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Article Archive >> Good Health

The truth about women and chronic pain

The truth about women and chronic pain

(NewsUSA) - An estimated 50 million Americans suffer from at least one form of pain, and too often, health care professionals cannot give a reason or solution for their symptoms. The pain some women experience can be so debilitating, it can even make sitting a hardship.
About 14 million women will develop a chronic pain disorder called vulvodynia in their lifetime. It is the recurring discomfort to the vulva (area surrounding the vaginal opening). Like many other chronic pain disorders, vulvodynia is misunderstood, because, many times, there are no visible signs of the condition, which can make it difficult for healthcare providers to diagnose. Women are often told that their pain "is all in their head." As a result, many women suffer in embarrassing silence, while others who seek medical care cannot get a proper diagnosis.
Once thought to affect primarily Caucasian women, recent studies indicate that African American and Hispanic women are just as likely to develop vulvodynia.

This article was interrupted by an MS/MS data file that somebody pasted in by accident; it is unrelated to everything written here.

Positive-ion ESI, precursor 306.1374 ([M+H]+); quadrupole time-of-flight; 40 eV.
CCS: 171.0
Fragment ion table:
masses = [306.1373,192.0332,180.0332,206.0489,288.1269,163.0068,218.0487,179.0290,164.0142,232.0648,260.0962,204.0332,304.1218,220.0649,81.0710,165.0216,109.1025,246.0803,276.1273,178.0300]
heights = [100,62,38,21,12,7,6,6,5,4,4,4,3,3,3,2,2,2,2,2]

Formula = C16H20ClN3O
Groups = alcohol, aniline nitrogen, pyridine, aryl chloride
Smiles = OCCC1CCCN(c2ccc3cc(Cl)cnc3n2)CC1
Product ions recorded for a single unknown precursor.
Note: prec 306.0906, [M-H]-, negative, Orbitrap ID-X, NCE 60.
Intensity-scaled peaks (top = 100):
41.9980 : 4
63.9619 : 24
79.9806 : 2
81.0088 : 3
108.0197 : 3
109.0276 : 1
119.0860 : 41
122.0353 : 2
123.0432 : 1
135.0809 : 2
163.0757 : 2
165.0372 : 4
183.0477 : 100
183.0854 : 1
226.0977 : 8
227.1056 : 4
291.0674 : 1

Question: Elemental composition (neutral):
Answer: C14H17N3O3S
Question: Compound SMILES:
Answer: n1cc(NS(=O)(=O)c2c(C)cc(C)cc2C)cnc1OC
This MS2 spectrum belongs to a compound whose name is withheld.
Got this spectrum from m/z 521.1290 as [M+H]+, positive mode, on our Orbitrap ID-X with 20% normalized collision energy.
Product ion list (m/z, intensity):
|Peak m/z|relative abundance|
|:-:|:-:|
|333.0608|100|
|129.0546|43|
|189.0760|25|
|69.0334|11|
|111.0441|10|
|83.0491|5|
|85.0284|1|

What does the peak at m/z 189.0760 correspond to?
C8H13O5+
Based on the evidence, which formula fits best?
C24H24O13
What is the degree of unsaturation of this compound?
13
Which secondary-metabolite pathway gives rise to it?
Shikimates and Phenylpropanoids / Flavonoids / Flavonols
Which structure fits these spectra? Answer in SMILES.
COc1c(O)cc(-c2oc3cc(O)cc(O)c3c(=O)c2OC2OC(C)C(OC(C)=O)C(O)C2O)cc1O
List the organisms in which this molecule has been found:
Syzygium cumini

A Harvard University study found that 60 percent of vulvodynia sufferers consulted at least three doctors for diagnosis. These results demonstrate just how critical it is to be persistent in seeking medical care for vulvodynia and the importance of being your own advocate.
The cause of vulvodynia is still unclear to health care professionals. Vulvodynia is not caused by cancer, infections or sexually transmitted diseases. The most common symptoms of vulvodynia are burning, stinging, irritation and pain. These symptoms can be constant, or they may come and go. If chronic pain is left untreated, problems can continue for months or years with no resolution.
There is no single specific treatment plan that works for every woman with chronic pain. Experts often recommend an individualized plan that includes a combination of treatments. To get an accurate diagnosis and appropriate treatment, women suffering from vulvodynia and other types of chronic pain should learn as much as they can about the condition.
For more information on vulvodynia and local support groups contact the National Vulvodynia Association (www.nva.org). The NVA's resources can help women with vulvodynia better understand the condition and improve their ability to discuss it with their healthcare professional.
Women should be involved in their own treatment plan, and advocate for the care they need.
To learn more about how to take action and advocate for your right to necessary care, visit www.inthefaceofpain.com. In The Face of Pain is an online advocacy resource provided by Purdue Pharma L.P.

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